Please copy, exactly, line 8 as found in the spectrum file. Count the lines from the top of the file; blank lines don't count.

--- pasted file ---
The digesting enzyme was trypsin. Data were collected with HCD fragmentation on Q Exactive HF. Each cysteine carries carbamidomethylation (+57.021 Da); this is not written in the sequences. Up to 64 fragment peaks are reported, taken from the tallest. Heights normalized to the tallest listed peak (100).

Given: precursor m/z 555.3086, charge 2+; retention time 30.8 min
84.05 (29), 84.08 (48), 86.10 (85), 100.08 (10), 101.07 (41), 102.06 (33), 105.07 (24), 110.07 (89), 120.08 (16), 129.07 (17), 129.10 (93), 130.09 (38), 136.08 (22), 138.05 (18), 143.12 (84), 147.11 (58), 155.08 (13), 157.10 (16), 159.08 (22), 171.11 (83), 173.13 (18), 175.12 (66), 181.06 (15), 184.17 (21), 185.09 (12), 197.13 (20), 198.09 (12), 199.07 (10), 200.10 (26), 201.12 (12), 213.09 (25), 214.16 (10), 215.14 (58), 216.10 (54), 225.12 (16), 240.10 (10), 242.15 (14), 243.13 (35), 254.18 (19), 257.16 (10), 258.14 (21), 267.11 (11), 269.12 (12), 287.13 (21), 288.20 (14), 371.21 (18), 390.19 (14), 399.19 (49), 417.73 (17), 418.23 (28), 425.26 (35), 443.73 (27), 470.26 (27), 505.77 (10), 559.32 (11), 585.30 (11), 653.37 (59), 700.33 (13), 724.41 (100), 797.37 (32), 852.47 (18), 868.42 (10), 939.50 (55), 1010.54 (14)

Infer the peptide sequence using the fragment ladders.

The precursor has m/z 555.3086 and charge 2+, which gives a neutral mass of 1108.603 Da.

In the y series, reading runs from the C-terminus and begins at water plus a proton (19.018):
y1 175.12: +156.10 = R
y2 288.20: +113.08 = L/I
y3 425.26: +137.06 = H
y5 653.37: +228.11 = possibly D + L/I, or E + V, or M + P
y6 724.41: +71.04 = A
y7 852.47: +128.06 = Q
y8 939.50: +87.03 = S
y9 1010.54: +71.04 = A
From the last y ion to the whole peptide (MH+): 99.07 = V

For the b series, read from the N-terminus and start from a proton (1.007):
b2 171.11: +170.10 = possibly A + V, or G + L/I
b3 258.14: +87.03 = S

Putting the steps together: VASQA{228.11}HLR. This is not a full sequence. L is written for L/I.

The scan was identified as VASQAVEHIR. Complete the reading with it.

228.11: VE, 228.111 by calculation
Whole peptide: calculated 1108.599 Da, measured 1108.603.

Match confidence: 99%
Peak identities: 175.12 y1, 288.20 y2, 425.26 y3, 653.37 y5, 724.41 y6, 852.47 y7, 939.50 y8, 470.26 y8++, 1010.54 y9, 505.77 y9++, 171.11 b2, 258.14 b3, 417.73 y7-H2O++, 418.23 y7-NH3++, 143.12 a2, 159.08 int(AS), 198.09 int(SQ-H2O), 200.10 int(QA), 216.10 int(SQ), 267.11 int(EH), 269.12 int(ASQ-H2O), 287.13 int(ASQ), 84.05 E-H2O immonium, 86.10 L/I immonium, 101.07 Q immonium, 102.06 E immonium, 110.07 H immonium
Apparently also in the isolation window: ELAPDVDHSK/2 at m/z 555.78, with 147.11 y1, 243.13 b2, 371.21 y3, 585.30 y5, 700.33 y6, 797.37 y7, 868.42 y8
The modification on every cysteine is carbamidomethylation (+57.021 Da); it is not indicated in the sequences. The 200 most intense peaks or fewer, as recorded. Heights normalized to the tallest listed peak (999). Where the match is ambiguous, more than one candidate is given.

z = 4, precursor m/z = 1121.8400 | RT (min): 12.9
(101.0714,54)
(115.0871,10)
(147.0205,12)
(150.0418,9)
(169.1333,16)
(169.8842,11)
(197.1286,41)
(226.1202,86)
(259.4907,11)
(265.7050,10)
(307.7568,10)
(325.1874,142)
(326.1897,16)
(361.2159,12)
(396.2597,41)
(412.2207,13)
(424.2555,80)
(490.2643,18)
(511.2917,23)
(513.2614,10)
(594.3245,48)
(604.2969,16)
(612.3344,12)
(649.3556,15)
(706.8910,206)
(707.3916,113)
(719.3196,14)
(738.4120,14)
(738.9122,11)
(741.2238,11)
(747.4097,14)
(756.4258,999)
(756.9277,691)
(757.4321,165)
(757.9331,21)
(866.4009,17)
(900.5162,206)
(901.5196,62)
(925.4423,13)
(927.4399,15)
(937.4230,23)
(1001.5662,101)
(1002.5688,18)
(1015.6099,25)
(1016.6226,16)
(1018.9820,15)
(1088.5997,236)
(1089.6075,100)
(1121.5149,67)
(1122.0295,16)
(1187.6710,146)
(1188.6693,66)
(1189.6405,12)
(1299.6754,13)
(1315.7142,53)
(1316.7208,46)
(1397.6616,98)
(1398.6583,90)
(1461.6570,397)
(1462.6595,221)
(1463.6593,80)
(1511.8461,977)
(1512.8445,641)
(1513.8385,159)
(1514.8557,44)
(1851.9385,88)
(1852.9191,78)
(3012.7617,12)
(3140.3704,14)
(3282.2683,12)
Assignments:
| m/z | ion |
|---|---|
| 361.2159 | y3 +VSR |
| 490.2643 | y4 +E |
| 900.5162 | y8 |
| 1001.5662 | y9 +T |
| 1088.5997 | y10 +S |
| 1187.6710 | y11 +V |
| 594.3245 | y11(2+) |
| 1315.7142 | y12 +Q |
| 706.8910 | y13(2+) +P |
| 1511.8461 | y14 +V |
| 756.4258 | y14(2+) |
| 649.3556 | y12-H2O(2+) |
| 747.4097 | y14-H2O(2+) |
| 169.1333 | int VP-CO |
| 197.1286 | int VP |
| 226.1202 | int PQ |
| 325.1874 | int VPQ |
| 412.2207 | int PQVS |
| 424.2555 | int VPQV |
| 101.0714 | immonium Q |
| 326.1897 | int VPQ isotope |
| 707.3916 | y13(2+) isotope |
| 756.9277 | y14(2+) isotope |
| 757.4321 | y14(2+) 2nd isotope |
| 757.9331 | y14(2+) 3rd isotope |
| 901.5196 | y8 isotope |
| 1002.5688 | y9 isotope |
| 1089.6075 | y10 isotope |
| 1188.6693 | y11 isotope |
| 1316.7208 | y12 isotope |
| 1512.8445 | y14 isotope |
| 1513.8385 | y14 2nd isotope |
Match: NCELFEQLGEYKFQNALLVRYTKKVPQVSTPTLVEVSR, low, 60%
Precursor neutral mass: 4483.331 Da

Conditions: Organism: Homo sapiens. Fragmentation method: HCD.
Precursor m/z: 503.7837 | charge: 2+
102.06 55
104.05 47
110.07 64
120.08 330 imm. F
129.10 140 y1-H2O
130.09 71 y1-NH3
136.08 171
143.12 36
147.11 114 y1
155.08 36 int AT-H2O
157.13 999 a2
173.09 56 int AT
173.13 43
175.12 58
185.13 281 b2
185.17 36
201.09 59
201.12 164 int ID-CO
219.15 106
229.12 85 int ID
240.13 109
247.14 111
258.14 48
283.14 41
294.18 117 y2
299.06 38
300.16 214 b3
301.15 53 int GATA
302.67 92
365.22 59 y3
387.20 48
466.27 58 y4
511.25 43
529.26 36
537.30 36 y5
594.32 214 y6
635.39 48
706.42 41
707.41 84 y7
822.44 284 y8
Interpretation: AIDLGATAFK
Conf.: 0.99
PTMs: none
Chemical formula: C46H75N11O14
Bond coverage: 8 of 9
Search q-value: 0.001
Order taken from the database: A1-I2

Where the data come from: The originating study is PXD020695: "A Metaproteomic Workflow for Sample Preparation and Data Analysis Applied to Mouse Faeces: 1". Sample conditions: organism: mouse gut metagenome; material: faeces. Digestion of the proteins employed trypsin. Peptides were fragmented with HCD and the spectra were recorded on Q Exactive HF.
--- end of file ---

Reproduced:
y2 288.20: +113.08 = L/I